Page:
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Completing the top 10

1969: Richard Collinge batting in New Zealand’s first innings of the second test against England at Trent Bridge. PHOTOS/GETTY IMAGES


What a great response to Wednesday’s article about establishing a Wairarapa Sports Hall of Fame.

I have since learnt that planning for such a project is already under way, although very much under wraps at this stage, while an appropriate venue and criteria are determined.

On to yesterday’s selections, and two All Blacks, a test cricketer, three-time Olympian, and a world champion complete my first 10 inductees.

Richard Collinge

1965: A youthful Richard Collinge in action against Pakistan.

A tall left-arm medium-fast bowler, Richard Collinge made his debut for Wairarapa at age 15, taking seven wickets for 86 runs against the NZ Nomads. He made his Central Districts debut in 1963 at the age of 17.

Collinge made his test debut at home against Pakistan in 1965 and was the third youngest player to represent New Zealand at that time.

He later moved to Wellington and then Northern Districts.

Collinge is noted for two major achievements. In 1973, he combined with Brian Hastings for a world record 10th wicket partnership of 151 against Pakistan at Eden Park, of which he scored 68 not out, a record for the highest score by a number 11 batsman that stood for 32 years.

He was also instrumental in New Zealand’s first test win over England in 1978, bowling Geoff Boycott with a fast inswinger to start England’s collapse to 64 all out.

Collinge took 116 wickets at 29.25 in his 35-test career.

Marlene Macdonald

Wairarapa doesn’t produce many world champions so the region’s first to achieve that, roller skater Marlene Macdonald must be included.

Marlene Macdonald

As a 17-year-old, Macdonald competed at 1968 world championships in Vicenzia, Italy.

Injuries curtailed her preparations but she overcame severe abrasions on her legs to win the 500m title.

When she returned to Masterton, the overwhelmed Macdonald was greeted by a crowd of several hundred people.

The significance of Macdonald’s achievement was best summed up in the Wairarapa Times-Age editorial on September 17, 1968.

“Marlene Macdonald’s great win is best illustrated by the fact that no more than a dozen New Zealanders in this century have won gold medals in international sports competitions, and even more significantly she is the first Wairarapa resident to win a world title in sport.”

Macdonald won numerous national titles and competed in the 1980 world championships held in Masterton.

Bill Schaefer

To make one Olympic Games is a significant achievement but to do so on three occasions highlighted the class of Bill Schaefer, goalkeeper for the New Zealand hockey team at the 1956, 1960, and 1964 Olympic Games.

New Zealand finished sixth in Melbourne [1956], before unluckily missing out on a medal match in 1960 [Rome].

Spain scored the winning goal in the last two minutes for a 1-0 win to deny New Zealand a place in the playoffs.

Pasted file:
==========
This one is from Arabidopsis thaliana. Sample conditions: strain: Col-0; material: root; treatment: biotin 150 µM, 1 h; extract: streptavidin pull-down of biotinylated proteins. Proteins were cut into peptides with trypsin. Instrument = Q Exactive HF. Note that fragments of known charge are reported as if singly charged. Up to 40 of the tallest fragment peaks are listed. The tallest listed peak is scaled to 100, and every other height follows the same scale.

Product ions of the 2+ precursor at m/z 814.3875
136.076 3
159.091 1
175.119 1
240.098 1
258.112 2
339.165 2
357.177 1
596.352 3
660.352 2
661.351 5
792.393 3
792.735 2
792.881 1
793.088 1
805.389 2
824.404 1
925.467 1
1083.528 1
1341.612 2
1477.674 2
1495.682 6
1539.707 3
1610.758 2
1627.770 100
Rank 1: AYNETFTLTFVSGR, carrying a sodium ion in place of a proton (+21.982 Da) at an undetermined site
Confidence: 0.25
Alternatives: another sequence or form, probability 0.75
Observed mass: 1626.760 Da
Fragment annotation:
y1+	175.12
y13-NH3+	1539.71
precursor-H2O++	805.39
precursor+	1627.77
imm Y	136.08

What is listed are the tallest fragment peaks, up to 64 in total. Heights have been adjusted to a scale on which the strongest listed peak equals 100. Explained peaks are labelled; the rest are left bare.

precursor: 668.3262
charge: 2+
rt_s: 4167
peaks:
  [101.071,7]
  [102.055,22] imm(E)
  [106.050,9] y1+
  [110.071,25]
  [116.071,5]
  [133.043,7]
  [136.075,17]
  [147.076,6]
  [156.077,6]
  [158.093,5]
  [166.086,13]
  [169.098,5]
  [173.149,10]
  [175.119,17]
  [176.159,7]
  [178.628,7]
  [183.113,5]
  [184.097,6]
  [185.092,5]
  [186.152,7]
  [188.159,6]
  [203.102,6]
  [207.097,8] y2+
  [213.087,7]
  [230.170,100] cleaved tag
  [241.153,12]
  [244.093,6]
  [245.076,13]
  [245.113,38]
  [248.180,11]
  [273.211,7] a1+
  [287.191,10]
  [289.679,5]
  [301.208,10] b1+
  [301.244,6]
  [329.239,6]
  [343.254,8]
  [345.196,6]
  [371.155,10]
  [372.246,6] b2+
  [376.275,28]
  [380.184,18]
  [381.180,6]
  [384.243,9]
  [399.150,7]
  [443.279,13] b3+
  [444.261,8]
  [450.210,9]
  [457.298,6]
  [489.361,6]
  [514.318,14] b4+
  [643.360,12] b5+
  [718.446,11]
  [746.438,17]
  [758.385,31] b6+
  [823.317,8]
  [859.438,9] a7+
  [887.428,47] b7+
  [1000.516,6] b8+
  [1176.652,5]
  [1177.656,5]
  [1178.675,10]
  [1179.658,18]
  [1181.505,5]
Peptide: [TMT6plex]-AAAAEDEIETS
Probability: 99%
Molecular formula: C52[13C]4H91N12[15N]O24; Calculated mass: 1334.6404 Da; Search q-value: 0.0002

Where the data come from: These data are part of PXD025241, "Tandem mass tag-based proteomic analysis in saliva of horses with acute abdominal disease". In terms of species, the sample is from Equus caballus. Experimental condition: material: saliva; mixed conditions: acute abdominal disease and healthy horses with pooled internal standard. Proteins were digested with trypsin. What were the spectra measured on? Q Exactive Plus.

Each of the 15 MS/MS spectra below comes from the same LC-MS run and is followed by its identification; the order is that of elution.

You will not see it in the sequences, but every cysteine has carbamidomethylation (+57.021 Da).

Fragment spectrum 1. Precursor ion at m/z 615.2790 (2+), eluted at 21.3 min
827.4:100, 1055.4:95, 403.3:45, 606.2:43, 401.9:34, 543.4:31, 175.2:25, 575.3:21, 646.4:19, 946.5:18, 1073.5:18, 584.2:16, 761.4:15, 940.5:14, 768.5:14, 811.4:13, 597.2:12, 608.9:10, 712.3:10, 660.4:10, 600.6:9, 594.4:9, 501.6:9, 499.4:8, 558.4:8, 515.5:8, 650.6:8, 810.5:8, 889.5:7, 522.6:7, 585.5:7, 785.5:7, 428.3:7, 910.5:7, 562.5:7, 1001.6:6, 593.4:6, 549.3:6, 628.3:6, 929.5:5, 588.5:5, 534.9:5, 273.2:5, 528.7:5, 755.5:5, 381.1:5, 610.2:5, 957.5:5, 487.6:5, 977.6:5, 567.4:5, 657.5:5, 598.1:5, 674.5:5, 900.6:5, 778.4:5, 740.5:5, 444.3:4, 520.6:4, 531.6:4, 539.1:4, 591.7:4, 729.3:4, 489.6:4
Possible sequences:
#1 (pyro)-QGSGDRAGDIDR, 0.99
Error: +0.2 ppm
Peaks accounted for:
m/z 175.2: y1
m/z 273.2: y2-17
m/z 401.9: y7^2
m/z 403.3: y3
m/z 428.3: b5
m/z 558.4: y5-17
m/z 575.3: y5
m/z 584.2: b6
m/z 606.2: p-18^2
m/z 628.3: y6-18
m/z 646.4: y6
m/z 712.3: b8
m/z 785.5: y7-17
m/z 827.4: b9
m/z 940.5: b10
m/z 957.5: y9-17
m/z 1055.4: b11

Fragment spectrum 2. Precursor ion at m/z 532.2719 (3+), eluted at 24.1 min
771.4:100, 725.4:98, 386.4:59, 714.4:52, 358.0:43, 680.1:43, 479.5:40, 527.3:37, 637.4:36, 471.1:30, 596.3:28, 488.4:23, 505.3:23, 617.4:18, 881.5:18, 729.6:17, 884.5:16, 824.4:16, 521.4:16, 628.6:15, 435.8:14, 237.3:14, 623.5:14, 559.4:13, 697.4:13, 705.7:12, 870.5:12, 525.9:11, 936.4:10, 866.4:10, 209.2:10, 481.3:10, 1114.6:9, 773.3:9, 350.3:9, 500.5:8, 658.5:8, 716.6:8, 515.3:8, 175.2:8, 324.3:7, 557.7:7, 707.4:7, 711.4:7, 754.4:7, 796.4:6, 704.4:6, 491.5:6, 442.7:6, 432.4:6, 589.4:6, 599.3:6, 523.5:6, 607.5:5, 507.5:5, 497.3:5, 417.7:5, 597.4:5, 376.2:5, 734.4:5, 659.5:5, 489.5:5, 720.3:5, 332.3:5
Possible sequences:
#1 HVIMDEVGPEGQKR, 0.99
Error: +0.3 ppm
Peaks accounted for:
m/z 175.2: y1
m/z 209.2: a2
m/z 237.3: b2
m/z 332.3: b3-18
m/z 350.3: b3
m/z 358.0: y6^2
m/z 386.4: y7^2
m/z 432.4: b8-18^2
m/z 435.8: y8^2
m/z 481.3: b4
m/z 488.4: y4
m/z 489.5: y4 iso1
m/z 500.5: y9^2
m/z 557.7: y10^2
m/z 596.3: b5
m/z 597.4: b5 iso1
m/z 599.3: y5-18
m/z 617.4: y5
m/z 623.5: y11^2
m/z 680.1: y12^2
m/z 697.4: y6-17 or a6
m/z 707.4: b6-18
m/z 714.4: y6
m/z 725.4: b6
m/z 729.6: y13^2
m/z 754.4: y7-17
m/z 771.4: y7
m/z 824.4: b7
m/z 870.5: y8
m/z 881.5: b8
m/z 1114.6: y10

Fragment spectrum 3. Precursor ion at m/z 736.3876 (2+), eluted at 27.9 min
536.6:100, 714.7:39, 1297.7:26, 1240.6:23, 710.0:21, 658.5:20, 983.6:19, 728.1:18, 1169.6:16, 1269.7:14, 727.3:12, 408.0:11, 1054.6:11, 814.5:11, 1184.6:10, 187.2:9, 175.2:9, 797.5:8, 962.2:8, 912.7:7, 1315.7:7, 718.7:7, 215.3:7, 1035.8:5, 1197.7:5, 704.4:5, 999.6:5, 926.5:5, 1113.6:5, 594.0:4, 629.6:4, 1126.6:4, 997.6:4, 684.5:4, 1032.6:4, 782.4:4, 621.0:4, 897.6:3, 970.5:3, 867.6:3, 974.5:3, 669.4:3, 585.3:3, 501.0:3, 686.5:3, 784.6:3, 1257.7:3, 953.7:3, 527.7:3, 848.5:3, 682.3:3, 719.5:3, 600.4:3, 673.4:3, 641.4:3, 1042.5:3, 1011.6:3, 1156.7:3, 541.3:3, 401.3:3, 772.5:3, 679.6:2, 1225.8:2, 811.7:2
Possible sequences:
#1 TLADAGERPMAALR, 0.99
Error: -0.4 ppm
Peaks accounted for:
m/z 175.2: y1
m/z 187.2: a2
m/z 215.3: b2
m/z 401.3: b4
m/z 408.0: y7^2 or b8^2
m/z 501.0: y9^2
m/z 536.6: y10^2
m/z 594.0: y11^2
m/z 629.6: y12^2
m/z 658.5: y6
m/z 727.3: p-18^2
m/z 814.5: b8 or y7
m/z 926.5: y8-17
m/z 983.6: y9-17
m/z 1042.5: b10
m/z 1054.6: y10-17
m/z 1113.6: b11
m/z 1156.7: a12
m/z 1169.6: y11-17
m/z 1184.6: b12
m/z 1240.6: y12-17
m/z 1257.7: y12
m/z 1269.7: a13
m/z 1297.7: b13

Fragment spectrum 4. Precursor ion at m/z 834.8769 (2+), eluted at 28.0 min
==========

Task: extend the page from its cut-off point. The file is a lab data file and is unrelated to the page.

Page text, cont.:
New Zealand were below par at the 1964 Tokyo games, finishing a lowly 13th out of 15 teams.

At his peak, Schaefer was widely regarded as the best goalkeeper in the world.

Stu Wilson

Stu Wilson

All Black great Stu Wilson came to Masterton as a child and was educated at Wairarapa College.

A multi-talented sportsman Wilson excelled at not only rugby but golf, in which he represented Wairarapa, cricket as a useful wicketkeeper-batsman, hockey, tennis, and athletics, in which he won college championships.

After leaving Waicol, Wilson moved to Wellington and was soon representing the province.

He made his All Blacks debut on the 1976 tour of Argentina, and his test debut against France a year later.

Wilson became the All Blacks’ leading test try scorer with 19 tries. He captained the All Blacks in all eight games of the 1983 tour of the United Kingdom.

Wilson retired in 1984, having played 51 games, including 34 tests.

Grant Batty

Grant Batty

Born in Greytown in 1951, Grant Batty’s rugby talent was evident at an early age. During the 1969 season, the diminutive Batty scored a remarkable 70 tries for the Kuranui College First XV.

Batty moved to Wellington the next year and was an immediate hit in the club scene. He made his provincial debut in 1972. At just 1.65m and 70kg, he punched well above his weight and quickly gained cult status.

Later that year Batty made his All Blacks debut against British Columbia in Vancouver on the 1972-73 northern hemisphere tour.

Batty’s test debut was against Wales in Cardiff, won by the All Blacks 19-16, in which Keith Murdoch scored the team’s only try, before being sent home.

Batty played 41 games, including 15 tests, before injury curtailed his career. His last test was against the 1977 Lions at Athletic Park, in which he scored a memorable 50m intercept try.

Those are my first 10 inductees and I have left out many worthy candidates, including All Blacks Invincibles Quentin and Jim Donald, 1949 All Black Kiwi Blake, hockey international Kevin Percy, Paralympian gold medallist Joanne Duffy, Olympian Penny Hunt, golf international Reon Sayer … the list goes on.

Tomorrow, I will look at the unsung heroes – the coaches, referees and administrators.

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